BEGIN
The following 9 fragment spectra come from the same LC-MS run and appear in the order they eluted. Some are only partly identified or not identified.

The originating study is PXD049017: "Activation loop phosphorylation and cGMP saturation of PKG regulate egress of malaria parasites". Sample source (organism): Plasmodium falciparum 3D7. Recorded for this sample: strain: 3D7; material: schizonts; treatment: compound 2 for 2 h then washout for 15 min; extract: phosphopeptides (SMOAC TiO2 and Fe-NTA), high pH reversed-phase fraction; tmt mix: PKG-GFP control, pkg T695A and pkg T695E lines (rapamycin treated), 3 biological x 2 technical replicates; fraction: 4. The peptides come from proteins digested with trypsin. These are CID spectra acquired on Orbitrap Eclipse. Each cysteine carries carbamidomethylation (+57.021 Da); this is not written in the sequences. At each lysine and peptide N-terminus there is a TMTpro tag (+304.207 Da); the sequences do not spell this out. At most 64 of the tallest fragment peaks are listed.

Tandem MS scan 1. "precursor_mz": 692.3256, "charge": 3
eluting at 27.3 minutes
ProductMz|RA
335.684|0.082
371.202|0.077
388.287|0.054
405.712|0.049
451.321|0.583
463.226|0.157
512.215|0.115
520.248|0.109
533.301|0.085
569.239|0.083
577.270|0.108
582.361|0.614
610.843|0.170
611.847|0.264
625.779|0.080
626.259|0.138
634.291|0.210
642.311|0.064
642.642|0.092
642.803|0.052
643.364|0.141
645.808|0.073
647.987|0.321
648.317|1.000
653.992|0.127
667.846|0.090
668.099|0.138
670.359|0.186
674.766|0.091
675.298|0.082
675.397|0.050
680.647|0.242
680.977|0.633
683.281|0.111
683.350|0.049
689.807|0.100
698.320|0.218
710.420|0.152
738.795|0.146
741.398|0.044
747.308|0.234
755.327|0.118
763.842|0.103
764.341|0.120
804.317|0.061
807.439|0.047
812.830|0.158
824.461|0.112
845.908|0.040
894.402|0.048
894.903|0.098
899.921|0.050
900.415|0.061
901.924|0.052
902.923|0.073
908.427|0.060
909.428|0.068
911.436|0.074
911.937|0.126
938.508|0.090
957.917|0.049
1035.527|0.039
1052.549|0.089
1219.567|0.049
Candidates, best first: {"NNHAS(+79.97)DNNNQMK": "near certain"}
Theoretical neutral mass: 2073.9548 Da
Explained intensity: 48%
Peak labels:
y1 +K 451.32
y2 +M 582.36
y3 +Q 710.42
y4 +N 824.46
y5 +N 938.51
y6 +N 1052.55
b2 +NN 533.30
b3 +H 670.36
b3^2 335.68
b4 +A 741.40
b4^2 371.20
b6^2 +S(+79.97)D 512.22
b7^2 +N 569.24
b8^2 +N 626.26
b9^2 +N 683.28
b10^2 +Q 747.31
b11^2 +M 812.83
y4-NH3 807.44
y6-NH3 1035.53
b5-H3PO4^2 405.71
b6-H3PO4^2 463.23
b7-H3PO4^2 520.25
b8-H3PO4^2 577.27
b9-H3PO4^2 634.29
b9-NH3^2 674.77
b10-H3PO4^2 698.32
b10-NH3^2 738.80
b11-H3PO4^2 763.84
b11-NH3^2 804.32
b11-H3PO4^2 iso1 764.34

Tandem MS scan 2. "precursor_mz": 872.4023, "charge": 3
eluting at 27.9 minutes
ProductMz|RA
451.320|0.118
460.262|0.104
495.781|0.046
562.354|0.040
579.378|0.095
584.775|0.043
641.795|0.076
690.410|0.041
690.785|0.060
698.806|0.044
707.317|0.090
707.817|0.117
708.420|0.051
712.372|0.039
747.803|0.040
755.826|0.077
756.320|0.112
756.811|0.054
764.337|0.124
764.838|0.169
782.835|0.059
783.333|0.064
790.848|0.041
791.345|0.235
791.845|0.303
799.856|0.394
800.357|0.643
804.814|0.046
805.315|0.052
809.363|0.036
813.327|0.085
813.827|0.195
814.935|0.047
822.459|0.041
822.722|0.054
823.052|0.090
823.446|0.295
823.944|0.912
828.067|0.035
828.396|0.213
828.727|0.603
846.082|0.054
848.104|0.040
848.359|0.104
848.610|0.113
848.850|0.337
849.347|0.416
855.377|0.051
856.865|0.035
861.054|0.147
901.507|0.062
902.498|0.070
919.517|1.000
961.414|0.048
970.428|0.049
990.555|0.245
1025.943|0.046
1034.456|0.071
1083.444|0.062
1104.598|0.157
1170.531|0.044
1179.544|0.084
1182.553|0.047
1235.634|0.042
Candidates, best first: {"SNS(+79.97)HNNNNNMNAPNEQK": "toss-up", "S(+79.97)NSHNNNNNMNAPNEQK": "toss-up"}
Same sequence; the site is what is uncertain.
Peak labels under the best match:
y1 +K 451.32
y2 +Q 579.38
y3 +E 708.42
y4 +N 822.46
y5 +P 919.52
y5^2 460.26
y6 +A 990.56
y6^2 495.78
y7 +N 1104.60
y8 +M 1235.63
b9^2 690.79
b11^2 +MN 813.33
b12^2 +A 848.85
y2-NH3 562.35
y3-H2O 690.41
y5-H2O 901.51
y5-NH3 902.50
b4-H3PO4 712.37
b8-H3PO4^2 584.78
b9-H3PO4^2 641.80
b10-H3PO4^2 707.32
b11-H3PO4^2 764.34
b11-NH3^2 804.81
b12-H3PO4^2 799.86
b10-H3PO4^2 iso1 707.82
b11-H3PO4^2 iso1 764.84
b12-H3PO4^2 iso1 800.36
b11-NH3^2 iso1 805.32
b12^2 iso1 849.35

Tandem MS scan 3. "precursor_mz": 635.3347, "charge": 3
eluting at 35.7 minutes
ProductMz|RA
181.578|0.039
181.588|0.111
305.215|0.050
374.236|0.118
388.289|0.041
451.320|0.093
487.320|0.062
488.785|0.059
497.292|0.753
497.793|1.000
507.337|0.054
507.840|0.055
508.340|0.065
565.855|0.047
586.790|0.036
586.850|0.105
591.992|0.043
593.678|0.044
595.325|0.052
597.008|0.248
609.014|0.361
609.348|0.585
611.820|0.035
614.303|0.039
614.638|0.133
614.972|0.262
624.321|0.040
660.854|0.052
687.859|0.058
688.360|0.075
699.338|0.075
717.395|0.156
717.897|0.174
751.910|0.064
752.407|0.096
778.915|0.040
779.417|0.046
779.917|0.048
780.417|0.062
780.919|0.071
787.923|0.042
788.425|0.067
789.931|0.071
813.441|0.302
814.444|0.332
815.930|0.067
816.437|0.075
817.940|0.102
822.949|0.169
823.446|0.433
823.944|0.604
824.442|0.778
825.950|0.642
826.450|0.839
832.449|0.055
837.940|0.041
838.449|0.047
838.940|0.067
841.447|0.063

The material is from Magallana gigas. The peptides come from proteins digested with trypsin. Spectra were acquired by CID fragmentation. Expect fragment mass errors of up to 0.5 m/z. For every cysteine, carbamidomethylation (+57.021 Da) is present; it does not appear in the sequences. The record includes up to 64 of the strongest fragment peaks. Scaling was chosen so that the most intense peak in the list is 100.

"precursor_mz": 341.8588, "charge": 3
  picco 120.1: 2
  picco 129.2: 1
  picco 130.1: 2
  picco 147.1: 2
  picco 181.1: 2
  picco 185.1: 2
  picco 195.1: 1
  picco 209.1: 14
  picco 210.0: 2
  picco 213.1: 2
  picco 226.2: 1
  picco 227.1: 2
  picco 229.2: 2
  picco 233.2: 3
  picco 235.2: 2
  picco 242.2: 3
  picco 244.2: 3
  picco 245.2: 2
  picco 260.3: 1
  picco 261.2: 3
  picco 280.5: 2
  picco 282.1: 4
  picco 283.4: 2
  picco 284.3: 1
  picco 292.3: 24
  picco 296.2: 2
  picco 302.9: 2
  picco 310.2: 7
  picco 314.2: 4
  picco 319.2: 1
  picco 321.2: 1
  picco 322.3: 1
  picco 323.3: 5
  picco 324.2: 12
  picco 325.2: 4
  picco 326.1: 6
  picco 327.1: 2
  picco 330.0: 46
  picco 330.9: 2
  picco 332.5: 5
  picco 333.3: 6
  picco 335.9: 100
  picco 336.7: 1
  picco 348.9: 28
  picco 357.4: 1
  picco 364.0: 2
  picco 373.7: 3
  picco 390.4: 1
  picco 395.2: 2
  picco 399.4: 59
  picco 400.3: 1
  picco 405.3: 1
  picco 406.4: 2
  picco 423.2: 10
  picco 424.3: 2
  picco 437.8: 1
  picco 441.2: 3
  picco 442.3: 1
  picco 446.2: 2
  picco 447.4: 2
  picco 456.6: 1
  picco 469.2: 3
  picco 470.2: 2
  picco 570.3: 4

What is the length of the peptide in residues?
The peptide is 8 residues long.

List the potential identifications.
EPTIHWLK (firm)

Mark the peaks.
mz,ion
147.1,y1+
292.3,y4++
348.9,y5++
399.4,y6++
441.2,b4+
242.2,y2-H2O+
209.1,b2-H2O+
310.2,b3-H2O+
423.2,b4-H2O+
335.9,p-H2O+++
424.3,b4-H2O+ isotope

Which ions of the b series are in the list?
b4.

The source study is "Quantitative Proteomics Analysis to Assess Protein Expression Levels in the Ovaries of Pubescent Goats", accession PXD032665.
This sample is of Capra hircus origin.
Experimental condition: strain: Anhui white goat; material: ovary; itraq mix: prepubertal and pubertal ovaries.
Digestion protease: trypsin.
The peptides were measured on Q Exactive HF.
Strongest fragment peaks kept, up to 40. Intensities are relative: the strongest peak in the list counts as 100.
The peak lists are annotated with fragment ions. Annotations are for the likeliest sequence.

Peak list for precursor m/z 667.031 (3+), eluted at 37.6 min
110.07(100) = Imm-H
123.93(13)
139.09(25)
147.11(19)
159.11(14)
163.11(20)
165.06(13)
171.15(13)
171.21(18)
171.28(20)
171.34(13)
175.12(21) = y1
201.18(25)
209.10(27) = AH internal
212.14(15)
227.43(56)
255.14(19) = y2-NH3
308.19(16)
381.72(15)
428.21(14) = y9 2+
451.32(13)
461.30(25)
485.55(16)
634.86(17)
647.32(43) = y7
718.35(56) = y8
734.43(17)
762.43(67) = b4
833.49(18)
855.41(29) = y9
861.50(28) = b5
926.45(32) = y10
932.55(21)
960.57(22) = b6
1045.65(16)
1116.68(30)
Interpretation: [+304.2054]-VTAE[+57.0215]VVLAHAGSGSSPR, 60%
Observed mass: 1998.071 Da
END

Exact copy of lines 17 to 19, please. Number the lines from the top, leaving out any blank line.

582.361|0.614
610.843|0.170
611.847|0.264